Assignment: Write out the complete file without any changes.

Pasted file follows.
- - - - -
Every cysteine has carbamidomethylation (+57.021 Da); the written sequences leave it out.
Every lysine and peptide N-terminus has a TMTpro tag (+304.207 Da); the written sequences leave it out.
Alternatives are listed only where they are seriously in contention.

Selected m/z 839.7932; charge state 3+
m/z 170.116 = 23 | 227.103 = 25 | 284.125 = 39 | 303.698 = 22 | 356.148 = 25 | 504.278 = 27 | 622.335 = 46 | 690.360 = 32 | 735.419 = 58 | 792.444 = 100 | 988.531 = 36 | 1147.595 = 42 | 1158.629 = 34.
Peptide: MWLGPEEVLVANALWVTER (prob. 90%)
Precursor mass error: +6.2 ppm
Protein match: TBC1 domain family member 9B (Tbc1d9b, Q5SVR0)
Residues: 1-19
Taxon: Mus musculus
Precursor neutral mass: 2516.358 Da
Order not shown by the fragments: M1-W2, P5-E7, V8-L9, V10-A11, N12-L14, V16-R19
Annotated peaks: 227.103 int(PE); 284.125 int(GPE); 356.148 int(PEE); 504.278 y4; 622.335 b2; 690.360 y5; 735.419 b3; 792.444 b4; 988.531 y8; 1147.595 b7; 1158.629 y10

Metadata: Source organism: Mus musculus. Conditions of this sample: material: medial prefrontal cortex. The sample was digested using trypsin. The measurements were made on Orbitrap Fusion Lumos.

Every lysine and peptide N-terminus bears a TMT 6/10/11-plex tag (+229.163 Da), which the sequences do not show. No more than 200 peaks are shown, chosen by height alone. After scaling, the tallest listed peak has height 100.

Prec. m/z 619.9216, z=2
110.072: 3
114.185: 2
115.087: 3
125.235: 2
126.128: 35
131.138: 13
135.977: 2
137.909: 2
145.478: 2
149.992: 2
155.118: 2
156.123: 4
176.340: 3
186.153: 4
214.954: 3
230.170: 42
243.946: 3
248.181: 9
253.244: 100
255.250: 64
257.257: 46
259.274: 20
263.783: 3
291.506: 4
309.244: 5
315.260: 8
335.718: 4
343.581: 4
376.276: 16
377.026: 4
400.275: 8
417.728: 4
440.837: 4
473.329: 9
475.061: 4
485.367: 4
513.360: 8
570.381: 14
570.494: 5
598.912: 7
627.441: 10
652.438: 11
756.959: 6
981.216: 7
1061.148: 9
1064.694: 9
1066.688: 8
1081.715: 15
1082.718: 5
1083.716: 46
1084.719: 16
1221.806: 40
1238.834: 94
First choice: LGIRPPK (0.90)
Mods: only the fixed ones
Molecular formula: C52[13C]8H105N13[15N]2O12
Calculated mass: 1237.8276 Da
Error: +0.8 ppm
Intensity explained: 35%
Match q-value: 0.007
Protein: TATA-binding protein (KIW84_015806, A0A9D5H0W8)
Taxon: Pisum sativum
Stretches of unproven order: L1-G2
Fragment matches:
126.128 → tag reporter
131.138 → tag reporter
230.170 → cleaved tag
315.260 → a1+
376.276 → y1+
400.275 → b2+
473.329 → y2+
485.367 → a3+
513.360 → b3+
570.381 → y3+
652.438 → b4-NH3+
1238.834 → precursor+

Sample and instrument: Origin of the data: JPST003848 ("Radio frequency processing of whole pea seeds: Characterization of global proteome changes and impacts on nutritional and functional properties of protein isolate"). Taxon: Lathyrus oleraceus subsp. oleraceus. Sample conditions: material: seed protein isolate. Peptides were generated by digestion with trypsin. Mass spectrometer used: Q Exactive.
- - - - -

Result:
Every cysteine has carbamidomethylation (+57.021 Da); the written sequences leave it out.
Every lysine and peptide N-terminus has a TMTpro tag (+304.207 Da); the written sequences leave it out.
Alternatives are listed only where they are seriously in contention.

Selected m/z 839.7932; charge state 3+
m/z 170.116 = 23 | 227.103 = 25 | 284.125 = 39 | 303.698 = 22 | 356.148 = 25 | 504.278 = 27 | 622.335 = 46 | 690.360 = 32 | 735.419 = 58 | 792.444 = 100 | 988.531 = 36 | 1147.595 = 42 | 1158.629 = 34.
Peptide: MWLGPEEVLVANALWVTER (prob. 90%)
Precursor mass error: +6.2 ppm
Protein match: TBC1 domain family member 9B (Tbc1d9b, Q5SVR0)
Residues: 1-19
Taxon: Mus musculus
Precursor neutral mass: 2516.358 Da
Order not shown by the fragments: M1-W2, P5-E7, V8-L9, V10-A11, N12-L14, V16-R19
Annotated peaks: 227.103 int(PE); 284.125 int(GPE); 356.148 int(PEE); 504.278 y4; 622.335 b2; 690.360 y5; 735.419 b3; 792.444 b4; 988.531 y8; 1147.595 b7; 1158.629 y10

Metadata: Source organism: Mus musculus. Conditions of this sample: material: medial prefrontal cortex. The sample was digested using trypsin. The measurements were made on Orbitrap Fusion Lumos.

Every lysine and peptide N-terminus bears a TMT 6/10/11-plex tag (+229.163 Da), which the sequences do not show. No more than 200 peaks are shown, chosen by height alone. After scaling, the tallest listed peak has height 100.

Prec. m/z 619.9216, z=2
110.072: 3
114.185: 2
115.087: 3
125.235: 2
126.128: 35
131.138: 13
135.977: 2
137.909: 2
145.478: 2
149.992: 2
155.118: 2
156.123: 4
176.340: 3
186.153: 4
214.954: 3
230.170: 42
243.946: 3
248.181: 9
253.244: 100
255.250: 64
257.257: 46
259.274: 20
263.783: 3
291.506: 4
309.244: 5
315.260: 8
335.718: 4
343.581: 4
376.276: 16
377.026: 4
400.275: 8
417.728: 4
440.837: 4
473.329: 9
475.061: 4
485.367: 4
513.360: 8
570.381: 14
570.494: 5
598.912: 7
627.441: 10
652.438: 11
756.959: 6
981.216: 7
1061.148: 9
1064.694: 9
1066.688: 8
1081.715: 15
1082.718: 5
1083.716: 46
1084.719: 16
1221.806: 40
1238.834: 94
First choice: LGIRPPK (0.90)
Mods: only the fixed ones
Molecular formula: C52[13C]8H105N13[15N]2O12
Calculated mass: 1237.8276 Da
Error: +0.8 ppm
Intensity explained: 35%
Match q-value: 0.007
Protein: TATA-binding protein (KIW84_015806, A0A9D5H0W8)
Taxon: Pisum sativum
Stretches of unproven order: L1-G2
Fragment matches:
126.128 → tag reporter
131.138 → tag reporter
230.170 → cleaved tag
315.260 → a1+
376.276 → y1+
400.275 → b2+
473.329 → y2+
485.367 → a3+
513.360 → b3+
570.381 → y3+
652.438 → b4-NH3+
1238.834 → precursor+

Sample and instrument: Origin of the data: JPST003848 ("Radio frequency processing of whole pea seeds: Characterization of global proteome changes and impacts on nutritional and functional properties of protein isolate"). Taxon: Lathyrus oleraceus subsp. oleraceus. Sample conditions: material: seed protein isolate. Peptides were generated by digestion with trypsin. Mass spectrometer used: Q Exactive.